Intel have stepped up their push into the wearable sector, providing what seems to be a challenge to mobile chip sector giant Qualcomm, with the announcement of a new chip, named Curie, which adds computational functionality to the smallest of devices with minimal power usage.
Curie is also incredibly small – the size of a button – and according to Intel the device is capable of transforming seemingly everyday items into gadgets capable of doing computations, even those as small and mundane as jewelry, luggage, accessories and other small items carried around by people every day.
“[Curie] essentially gets you pretty far along towards a product, you really just have to add your secret sauce on top of this and you’d have a pretty great wearable product,”
– Mike Bell, General Manager, Intel New Devices Group
The tiny Curie chip even has a small real time operating system on board, which, along with accelerometer, gyroscope, Bluetooth LTE radio and a six axis sensor, make the device one of the smallest ‘computers’, if you will, that has ever been made.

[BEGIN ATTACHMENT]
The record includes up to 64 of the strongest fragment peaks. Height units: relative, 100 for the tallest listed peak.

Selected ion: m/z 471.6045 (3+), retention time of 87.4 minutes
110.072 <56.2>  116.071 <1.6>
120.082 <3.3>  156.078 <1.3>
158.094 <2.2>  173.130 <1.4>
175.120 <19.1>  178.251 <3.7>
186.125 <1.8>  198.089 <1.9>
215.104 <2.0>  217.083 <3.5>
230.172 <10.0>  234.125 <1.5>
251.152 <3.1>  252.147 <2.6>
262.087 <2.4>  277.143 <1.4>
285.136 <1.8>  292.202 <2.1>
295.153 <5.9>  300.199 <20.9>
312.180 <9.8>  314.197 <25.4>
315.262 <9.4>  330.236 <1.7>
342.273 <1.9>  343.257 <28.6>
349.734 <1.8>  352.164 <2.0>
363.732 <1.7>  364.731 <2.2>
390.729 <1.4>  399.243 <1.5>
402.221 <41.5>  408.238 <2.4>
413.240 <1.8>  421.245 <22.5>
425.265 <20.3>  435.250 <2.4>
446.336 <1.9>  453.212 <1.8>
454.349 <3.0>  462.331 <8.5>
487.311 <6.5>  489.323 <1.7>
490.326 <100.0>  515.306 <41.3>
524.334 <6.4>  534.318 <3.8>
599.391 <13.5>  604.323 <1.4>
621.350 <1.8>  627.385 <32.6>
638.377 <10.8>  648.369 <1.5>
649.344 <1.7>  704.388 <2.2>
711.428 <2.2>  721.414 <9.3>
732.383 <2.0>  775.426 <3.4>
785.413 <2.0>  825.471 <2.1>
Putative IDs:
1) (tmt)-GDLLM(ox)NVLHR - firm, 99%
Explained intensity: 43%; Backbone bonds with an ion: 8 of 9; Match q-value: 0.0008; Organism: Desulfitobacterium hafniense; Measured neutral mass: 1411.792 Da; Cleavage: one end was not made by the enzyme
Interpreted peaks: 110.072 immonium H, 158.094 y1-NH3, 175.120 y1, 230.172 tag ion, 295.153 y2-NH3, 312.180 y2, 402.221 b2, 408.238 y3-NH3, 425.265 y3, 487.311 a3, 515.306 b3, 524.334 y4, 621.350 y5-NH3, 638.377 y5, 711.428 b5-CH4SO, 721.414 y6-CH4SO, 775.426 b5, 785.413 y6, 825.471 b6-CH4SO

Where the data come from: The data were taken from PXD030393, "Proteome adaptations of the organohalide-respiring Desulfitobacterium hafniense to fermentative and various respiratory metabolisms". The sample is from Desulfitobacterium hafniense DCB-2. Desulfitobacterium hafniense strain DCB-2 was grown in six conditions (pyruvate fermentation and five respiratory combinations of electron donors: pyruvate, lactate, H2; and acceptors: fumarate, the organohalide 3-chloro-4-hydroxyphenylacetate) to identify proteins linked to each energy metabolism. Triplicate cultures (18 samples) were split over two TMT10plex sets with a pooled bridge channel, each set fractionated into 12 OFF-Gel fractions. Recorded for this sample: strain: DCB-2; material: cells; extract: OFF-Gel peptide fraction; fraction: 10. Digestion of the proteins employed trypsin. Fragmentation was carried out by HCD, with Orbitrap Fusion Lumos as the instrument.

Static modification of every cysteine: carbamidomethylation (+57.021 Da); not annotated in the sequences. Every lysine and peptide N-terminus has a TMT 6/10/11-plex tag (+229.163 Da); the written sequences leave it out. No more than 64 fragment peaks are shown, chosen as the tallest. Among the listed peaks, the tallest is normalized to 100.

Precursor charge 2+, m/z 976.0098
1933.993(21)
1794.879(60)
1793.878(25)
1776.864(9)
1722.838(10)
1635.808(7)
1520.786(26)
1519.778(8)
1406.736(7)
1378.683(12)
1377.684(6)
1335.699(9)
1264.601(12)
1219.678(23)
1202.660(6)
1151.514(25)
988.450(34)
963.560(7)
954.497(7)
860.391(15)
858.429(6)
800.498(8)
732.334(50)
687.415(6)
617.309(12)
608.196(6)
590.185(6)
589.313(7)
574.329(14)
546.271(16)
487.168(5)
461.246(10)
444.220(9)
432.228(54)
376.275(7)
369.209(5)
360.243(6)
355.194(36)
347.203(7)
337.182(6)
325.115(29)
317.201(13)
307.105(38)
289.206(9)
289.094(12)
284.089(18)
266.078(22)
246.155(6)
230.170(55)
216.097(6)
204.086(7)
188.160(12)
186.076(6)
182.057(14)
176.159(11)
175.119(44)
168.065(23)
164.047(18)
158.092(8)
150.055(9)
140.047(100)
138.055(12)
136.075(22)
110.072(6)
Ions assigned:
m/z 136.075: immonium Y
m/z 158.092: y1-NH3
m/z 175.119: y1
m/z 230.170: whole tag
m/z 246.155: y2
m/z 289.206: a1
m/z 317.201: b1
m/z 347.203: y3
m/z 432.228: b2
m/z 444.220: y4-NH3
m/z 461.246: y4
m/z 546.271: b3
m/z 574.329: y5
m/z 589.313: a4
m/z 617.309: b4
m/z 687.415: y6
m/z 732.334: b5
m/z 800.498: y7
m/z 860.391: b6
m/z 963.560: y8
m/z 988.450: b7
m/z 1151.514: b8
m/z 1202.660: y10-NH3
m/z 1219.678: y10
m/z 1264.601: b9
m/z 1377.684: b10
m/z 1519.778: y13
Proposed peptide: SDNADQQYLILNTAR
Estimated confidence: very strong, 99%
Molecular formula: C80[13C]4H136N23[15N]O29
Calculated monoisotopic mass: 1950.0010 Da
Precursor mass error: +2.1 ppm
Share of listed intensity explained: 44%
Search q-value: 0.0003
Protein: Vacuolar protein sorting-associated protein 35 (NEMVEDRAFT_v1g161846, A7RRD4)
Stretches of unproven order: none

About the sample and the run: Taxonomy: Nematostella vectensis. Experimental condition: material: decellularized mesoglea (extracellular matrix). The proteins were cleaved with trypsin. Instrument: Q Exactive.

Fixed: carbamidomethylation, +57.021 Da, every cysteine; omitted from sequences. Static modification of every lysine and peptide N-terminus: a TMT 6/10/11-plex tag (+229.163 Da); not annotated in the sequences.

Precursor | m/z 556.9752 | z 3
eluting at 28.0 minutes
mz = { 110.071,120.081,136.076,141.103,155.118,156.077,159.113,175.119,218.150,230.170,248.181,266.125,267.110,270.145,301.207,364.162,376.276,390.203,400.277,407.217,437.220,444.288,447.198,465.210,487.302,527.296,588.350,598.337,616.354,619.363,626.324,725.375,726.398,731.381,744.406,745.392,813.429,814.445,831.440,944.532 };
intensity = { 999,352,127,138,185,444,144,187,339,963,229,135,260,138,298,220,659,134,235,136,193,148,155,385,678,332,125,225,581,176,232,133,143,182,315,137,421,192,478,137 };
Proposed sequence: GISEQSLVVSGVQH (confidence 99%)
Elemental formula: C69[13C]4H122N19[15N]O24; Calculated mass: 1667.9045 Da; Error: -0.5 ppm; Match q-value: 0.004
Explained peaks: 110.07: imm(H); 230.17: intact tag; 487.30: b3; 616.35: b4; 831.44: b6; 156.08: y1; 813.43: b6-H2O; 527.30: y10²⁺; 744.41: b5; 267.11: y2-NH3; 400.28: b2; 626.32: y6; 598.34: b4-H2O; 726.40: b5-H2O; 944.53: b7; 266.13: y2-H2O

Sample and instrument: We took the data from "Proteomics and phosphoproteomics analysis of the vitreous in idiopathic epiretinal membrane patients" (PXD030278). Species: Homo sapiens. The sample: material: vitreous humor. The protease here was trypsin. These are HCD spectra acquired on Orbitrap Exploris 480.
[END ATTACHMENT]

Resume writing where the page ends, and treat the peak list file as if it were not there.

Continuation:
The main focus of Intel’s Curie chip is to provide a hardware platform for developers of small devices with big ideas. The framework is there with the hardware, and according to Intel all developers need to do is adapt the chip and the software required to make their tiny wearable do whatever they want.
A development kit for Curie is thus under production, with Intel being able to provide the real time operating system and the development tools for a Curie device with reference wearable applications called Intel IQ Software Kits.
The applications of Curie are staggering, truly boggling the minds of developers who up until now have had to rely on traditional hardware in order to kick start their own wearable projects. The last piece of the puzzle, a Curie chip can be used in any and all small wearables for any type of application.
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The only real constraint is power – the chip might not require much, a watch battery in the most basic case, but it can also be recharged via traditional plug in means. Of course, wireless charging with a Curie chip, of that technology is implemented, could mean that the device will be totally free of wires, even when needing a charge.
Curie is set for release in the second half of the year, and Intel have high hopes for the minute device. Availability and pricing isn’t yet known, or whether you’ll be able to pick up one as a consumer. However, the latter is most likely – Curie developers will need to get their hands on the hardware in order to test out its many uses.
Via: The Verge